Jonah Goldberg

My recently departed father always told me that the biggest corrupter in business was friendship. He didn't mean criminal corruption, necessarily, but the milder sort of corruption that causes us to bend rules, look the other way, or to promote or hire above a person's qualifications. Most businessmen, most journalists, and most politicians who would never dream of taking a cash bribe would almost immediately agree to do a favor for an old friend. How many members of the Greatest Generation got their first job through an "old war buddy"?

Friendship corrupts, or at least distorts, our judgment. We tend to think our friends are more qualified than they really are for all sorts of reasons. Egotism is surely one ("Of course my friends are all geniuses!"). A hopefulness about our friends' prospects is surely another. We want good things for those we care about, and we tend to have an exaggerated view of their abilities because we are inclined to think the best of them. This is why cronyism isn't always about deliberately giving jobs to the unqualified. Often, people hire longtime friends because they trust that their old friends are up to the task.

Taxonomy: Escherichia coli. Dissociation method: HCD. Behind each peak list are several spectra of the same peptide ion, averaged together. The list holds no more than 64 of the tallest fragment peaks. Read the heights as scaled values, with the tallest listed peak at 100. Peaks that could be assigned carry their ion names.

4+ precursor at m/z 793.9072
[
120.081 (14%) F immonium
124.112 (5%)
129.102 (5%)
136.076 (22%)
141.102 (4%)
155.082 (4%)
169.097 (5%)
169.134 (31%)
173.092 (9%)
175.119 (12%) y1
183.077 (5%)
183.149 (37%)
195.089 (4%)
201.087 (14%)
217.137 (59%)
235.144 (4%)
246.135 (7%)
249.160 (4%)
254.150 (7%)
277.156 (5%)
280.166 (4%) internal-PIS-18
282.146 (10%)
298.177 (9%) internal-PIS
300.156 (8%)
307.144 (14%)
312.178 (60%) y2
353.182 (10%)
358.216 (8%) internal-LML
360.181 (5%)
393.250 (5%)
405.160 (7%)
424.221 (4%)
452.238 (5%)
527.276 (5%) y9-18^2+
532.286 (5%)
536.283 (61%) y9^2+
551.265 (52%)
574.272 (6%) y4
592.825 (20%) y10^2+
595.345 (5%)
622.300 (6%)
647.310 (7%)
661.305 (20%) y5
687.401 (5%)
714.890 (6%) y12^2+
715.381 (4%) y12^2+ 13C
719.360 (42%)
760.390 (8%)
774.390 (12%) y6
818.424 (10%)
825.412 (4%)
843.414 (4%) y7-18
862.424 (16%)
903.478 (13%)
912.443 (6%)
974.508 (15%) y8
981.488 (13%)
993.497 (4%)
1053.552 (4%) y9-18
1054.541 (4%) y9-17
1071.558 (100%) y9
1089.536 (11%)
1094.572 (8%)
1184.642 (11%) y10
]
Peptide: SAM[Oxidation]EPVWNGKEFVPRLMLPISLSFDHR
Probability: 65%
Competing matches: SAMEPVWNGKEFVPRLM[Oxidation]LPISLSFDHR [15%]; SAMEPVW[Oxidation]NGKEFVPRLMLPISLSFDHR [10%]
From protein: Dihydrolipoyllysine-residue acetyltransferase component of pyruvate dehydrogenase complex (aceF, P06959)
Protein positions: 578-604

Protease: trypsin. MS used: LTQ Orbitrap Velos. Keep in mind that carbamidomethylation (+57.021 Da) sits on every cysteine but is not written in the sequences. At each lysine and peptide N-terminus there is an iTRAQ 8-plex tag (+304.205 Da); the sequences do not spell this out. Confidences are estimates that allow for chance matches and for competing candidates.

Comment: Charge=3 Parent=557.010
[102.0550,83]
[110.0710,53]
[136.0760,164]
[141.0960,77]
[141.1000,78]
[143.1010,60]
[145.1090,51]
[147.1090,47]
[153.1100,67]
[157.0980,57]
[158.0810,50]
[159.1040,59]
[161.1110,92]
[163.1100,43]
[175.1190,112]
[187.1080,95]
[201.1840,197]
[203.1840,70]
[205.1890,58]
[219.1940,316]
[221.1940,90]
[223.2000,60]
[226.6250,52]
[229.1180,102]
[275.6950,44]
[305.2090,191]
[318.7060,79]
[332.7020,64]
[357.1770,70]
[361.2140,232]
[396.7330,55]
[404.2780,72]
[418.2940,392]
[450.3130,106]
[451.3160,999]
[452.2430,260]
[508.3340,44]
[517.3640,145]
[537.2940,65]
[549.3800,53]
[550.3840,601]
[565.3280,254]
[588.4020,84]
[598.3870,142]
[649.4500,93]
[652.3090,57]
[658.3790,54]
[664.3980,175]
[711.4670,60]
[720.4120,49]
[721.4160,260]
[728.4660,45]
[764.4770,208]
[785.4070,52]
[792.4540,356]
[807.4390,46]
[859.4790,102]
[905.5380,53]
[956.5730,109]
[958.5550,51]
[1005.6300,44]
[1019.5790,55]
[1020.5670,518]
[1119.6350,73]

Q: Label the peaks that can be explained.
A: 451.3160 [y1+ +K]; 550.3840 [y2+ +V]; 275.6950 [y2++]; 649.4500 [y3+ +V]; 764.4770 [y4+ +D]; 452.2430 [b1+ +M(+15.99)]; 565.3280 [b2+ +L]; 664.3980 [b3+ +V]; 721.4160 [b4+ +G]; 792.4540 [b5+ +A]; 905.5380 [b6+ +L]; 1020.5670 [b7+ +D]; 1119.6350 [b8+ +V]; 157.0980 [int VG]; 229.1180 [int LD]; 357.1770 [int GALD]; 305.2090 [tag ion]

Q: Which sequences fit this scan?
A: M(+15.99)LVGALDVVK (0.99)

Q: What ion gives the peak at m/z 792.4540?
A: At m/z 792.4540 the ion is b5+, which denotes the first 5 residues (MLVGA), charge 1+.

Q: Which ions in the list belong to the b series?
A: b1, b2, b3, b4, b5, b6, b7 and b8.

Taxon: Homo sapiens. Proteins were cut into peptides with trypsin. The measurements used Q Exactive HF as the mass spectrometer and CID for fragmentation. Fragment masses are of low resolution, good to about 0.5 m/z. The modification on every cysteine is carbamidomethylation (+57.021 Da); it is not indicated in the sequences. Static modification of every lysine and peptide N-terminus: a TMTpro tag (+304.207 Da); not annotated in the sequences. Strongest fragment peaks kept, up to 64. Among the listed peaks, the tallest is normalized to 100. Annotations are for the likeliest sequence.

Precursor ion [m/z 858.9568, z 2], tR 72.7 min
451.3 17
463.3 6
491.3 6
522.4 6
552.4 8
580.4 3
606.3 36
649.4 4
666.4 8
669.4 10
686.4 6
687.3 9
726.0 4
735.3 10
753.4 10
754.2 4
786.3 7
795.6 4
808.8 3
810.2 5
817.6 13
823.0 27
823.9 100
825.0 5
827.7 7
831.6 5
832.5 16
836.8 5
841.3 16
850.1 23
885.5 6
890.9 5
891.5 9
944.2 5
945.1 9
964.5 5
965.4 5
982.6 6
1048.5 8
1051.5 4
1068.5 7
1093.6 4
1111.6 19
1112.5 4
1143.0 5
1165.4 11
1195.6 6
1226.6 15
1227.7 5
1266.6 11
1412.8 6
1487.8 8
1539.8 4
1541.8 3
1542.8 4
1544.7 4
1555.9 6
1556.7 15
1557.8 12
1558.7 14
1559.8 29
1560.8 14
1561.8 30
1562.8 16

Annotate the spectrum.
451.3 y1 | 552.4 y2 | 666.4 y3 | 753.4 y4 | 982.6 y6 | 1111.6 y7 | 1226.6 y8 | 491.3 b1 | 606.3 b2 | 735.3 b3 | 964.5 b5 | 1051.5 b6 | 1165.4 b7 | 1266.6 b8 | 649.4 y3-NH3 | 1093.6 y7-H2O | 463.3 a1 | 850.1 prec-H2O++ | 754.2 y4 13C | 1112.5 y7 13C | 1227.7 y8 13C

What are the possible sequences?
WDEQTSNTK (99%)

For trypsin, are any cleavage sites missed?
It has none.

This seems to be the core of the argument on Miers' behalf. Bush knows her. He trusts her. He would consider it a betrayal of some kind if she "grew" on the bench. Clearly, for many, Bush's judgment isn't enough.

But that's a controversy for another column. The more relevant point is simply a reminder that what we call cronyism is a fixture of the human condition and therefore a permanent feature of politics, which is not always bad. Yes, friendship can corrupt in subtle, unseen ways. But it also facilitates solutions because friendships rely on trust. Old Washington warhorses get called "rainmakers" because they have so many ancient relationships they can rely on to cut through red tape and partisan rancor.

If we always went with the best resume and nothing else, there would be no political parties because demonstrated loyalty to the team, shared sacrifice, shared principles and hard work wouldn't count for anything. And without that, there'd be no politics at all.

Jonah Goldberg

Jonah Goldberg is editor-at-large of National Review Online,and the author of the book The Tyranny of Clichés. You can reach him via Twitter @JonahNRO.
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